Tag Archives: mental health first aid

The January Blues: Desolation

Warning: discussion of suicide

Last week in my county division, someone stood at the edge of a motorway bridge with the intention of jumping off. Fortunately, the emergency services got there in time and their life was saved.

I know personally the devastation that suicide can bring on family and friends. My close relative died 26 years ago, and the ramifications are still deeply felt.

As the third in this January Blues series, I wanted to discuss the often hidden topic of suicide. Suicide is the most common cause of death for men aged 20-49 in England and Wales. About three-quarters of suicides in 2016 were male, and the highest rate was amongst men aged 40-44. For women, the age group with the highest suicide rate was 50-54 years. Around the world a person dies by suicide every 40 seconds, according to the World Health Organization.

Mental Health First Aid training teaches that you should bring up the topic if you have any suspicion that someone might be thinking of suicide.

Suicide can be prevented. Most suicidal people do not want to die. They simply do not want to live with the pain. Openly talking about suicidal thoughts and feelings can save a life.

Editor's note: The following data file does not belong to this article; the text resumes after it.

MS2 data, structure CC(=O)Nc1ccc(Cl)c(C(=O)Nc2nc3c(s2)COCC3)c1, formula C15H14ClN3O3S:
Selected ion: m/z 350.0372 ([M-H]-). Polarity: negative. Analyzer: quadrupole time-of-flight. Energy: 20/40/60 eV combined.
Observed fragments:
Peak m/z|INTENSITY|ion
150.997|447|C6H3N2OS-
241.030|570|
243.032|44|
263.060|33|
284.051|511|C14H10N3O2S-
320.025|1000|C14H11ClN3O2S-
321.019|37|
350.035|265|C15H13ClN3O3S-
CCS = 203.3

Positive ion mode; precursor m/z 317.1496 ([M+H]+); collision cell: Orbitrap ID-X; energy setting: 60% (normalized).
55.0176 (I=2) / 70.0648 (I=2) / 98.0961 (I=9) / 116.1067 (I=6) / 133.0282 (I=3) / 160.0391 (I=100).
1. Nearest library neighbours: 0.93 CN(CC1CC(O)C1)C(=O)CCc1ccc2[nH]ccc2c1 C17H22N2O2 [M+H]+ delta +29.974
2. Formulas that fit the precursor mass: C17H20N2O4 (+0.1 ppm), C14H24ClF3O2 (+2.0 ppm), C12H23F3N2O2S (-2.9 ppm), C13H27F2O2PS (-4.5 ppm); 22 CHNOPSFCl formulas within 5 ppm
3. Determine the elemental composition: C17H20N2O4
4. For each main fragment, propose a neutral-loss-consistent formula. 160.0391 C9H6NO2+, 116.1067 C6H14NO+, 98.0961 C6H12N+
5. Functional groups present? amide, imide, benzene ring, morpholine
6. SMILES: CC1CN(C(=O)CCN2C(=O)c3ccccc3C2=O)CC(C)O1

The opening line, “How are you doing?” can be followed by, “Is it all getting too much?” and “Are you thinking about ending your life?” and then “Have you thought how you might do it?”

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The January Blues: Depression

The still, dark days of January are often associated with heightened levels of depression. Actually, depression is omnipresent.

The charity Mind details depression as ranging from mild to moderate to severe. They list some types of depression:

  • Seasonal affective disorder (SAD)– depression that usually (but not always) occurs in the winter.
  • Dysthymia– continuous mild depression that lasts for two years or more.
  • Prenatal depression– it occurs during pregnancy.
  • Postnatal depression (PND)– occurs in the weeks and months after becoming a parent. Postnatal depression is usually diagnosed in women but it can affect men, too.

Depression can have many causes, but some are the stresses caused by lack of provision. For these, there are political solutions. For example,

  • Homelessness and lack of affordable housing can be highly stressful and lead to depression.
  • Not having enough money for bills and struggling on low pay can lead to depression.

Party policy should not focus on the economics of a policy argument, but rather on wellbeing. What can we do to create a healthy, fair and equal society? Those policies would lead to a more mentally-fit population. Someone who has food on the table and a place to sleep, with no worries about how the next month’s bills are going to be paid, is far less likely to be stressed and potentially depressed.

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One mental health first aider per school is not enough